Comparison of Breast Augmentation Incisions and Common Complications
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Incisions for insertion of breast implants are most commonly placed in the inframammary fold, areola, or axilla. Previous studies have evaluated selection of incision location preoperatively and for nipple–areola complex sensation retention after primary augmentation mammaplasty. This study compares the most common postoperative complications for each incision location in patients who underwent primary breast augmentation.
A retrospective chart review was performed on 619 patients who underwent primary breast augmentation, excluding simultaneous mastopexy, within a single group practice from July 1994 to June 2009. Incision location, postoperative complications (capsular contracture, hematoma formation, rippling, infection, and rupture), and total reoperation rates were recorded. Incision locations were also compared with respect to implant fill type (saline or silicone gel) and pocket location (subglandular or submuscular).
A statistically significant association was identified between total reoperation and incision location (p = 0.0054). The highest rate of total reoperation occurred when using an inframammary fold incision compared to either the transaxillary or periareolar. This relationship with total reoperation was not attributed to the five complications analyzed, but rather with patient desire for size/style change, asymmetry, or ptosis. No statistically significant association was observed between incision location and specific complications such as capsular contracture, rippling, implant rupture, hematoma, or infection.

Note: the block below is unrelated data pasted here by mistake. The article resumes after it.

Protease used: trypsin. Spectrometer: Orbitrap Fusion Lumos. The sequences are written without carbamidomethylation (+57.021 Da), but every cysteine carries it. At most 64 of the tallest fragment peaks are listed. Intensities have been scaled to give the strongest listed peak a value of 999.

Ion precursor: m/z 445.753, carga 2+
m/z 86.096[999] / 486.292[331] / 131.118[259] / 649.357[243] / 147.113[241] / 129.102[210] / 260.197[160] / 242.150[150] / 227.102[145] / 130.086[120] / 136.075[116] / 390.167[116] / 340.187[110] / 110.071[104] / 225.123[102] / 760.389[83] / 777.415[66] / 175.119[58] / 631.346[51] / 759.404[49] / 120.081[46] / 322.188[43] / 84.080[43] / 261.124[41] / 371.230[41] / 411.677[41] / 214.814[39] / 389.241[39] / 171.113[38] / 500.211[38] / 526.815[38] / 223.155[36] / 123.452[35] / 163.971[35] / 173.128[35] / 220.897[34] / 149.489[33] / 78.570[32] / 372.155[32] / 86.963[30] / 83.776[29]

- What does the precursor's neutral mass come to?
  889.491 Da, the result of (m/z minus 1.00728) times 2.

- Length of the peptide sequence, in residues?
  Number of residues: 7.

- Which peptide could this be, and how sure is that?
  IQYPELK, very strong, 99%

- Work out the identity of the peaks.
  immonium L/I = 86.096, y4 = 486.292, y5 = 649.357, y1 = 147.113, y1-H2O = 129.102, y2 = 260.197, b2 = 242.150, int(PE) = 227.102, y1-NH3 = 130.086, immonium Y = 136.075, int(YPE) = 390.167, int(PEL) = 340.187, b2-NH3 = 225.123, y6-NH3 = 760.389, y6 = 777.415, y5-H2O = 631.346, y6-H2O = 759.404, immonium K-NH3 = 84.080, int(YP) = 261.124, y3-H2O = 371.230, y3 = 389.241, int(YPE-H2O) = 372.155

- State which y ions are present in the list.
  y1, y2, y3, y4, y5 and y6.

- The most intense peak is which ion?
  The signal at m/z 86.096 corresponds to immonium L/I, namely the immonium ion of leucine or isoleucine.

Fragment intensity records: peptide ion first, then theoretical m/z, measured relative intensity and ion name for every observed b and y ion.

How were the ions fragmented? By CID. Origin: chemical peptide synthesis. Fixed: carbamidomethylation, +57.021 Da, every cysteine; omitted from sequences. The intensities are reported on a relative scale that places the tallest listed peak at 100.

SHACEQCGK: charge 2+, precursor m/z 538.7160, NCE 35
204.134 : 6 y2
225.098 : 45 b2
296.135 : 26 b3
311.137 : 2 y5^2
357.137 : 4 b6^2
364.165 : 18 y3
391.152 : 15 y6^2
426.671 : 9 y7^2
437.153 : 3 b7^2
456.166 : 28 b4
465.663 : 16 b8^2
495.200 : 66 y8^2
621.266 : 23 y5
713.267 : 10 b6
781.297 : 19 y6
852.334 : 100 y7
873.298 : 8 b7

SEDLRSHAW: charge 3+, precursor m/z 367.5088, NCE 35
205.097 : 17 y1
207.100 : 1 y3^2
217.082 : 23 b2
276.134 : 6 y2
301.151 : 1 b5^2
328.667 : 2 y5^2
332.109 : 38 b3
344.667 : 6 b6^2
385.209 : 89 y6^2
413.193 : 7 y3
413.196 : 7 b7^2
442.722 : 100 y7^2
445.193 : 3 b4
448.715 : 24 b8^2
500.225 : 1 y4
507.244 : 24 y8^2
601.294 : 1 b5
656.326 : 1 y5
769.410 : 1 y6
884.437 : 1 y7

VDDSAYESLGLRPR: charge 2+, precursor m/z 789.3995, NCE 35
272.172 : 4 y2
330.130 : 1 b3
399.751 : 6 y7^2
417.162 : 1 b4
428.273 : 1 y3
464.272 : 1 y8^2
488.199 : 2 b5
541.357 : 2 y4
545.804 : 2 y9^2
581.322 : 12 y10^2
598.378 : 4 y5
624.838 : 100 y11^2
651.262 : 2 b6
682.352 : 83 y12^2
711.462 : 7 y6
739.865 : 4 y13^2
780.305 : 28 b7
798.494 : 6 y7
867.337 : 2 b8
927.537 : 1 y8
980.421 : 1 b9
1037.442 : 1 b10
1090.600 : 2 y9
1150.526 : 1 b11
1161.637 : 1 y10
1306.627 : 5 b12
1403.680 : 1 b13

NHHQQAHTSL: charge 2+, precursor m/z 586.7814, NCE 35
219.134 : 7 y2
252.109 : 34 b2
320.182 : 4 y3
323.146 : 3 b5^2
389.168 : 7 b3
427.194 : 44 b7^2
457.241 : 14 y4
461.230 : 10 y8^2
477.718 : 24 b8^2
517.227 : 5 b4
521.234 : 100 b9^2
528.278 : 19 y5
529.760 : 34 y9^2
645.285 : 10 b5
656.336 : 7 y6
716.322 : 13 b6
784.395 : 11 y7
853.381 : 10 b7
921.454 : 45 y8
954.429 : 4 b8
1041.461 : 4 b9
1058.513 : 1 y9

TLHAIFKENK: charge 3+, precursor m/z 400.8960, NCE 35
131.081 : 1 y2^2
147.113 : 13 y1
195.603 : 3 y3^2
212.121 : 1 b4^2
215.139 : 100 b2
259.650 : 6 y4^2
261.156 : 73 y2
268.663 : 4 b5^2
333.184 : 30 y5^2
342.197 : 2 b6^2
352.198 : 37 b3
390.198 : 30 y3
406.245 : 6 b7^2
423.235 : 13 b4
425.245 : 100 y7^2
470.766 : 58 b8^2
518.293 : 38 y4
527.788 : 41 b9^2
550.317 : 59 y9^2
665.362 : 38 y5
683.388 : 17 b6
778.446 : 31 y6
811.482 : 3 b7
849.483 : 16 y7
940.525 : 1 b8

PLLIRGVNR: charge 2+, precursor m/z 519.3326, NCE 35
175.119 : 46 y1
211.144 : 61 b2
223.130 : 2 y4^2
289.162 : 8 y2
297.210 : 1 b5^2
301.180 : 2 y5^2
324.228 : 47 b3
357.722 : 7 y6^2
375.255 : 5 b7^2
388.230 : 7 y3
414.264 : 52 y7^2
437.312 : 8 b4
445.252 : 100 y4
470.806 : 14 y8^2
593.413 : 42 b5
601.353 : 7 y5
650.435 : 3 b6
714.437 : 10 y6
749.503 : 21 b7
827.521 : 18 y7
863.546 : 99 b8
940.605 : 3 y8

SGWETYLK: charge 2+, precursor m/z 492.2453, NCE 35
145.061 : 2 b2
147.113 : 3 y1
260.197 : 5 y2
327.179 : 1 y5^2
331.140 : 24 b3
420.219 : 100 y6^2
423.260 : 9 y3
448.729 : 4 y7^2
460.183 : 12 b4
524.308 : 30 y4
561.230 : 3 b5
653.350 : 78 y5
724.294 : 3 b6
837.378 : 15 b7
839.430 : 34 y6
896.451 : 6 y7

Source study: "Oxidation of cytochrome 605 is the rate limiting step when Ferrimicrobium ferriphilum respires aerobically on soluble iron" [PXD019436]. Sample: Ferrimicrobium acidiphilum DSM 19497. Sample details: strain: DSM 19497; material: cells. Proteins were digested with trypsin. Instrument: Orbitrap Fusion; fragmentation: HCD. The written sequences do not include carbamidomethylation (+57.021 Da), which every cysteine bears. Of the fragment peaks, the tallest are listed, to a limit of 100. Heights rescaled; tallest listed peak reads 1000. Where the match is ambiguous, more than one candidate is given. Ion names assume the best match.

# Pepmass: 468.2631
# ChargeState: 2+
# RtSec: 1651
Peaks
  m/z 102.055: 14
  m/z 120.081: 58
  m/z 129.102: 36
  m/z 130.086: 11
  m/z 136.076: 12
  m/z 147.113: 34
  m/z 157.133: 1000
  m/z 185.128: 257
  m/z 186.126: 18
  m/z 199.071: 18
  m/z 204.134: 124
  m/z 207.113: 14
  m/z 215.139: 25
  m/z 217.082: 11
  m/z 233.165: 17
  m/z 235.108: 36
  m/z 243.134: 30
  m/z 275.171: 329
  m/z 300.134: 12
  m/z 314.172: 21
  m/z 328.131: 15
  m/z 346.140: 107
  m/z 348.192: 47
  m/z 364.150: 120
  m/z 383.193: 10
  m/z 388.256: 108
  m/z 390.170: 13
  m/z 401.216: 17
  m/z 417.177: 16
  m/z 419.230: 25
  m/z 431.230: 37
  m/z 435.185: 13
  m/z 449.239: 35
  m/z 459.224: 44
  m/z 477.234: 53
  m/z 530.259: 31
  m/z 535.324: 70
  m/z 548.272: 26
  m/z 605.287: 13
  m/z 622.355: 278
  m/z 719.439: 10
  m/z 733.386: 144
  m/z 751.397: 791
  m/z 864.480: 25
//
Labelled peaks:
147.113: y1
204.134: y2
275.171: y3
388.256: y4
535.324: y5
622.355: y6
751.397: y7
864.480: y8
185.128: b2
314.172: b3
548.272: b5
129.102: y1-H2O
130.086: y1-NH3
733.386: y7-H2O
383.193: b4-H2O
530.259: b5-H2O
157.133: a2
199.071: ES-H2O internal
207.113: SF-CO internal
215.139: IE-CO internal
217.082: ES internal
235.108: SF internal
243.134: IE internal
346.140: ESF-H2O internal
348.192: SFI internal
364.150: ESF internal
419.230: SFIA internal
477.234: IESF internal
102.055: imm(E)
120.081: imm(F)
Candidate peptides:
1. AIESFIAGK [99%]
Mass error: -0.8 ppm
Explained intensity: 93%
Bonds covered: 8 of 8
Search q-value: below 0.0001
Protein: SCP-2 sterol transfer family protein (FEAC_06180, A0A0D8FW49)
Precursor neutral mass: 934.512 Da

None of the five complications analyzed correlated with incision location. The data generated from this study will assure the surgeon that all three incision locations are safe. Preoperative examination, patient preference, and surgeon comfort should remain the mainstays of incision planning in augmentation mammaplasty.
Level of Evidence IV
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KeywordsBreast augmentation Breast augmentation incision Breast augmentation complications Capsular contracture
The authors thank Dr. T. Roderick Hester, Dr. Foad Nahai, Dr. Farzad Nahai, and Paces Plastic Surgery for allowing the use of patient data in this study.
Conflict of Interest
M. A. Codner has served as a consultant to Mentor Worldwide LLC. He has also received educational grants from Mentor and receives royalties for books published by Quality Medical Publishing and Elsevier Publishing Company. R. L. Stutman, A. Mahoney, and A. Amei have no conflicts of interest to disclose.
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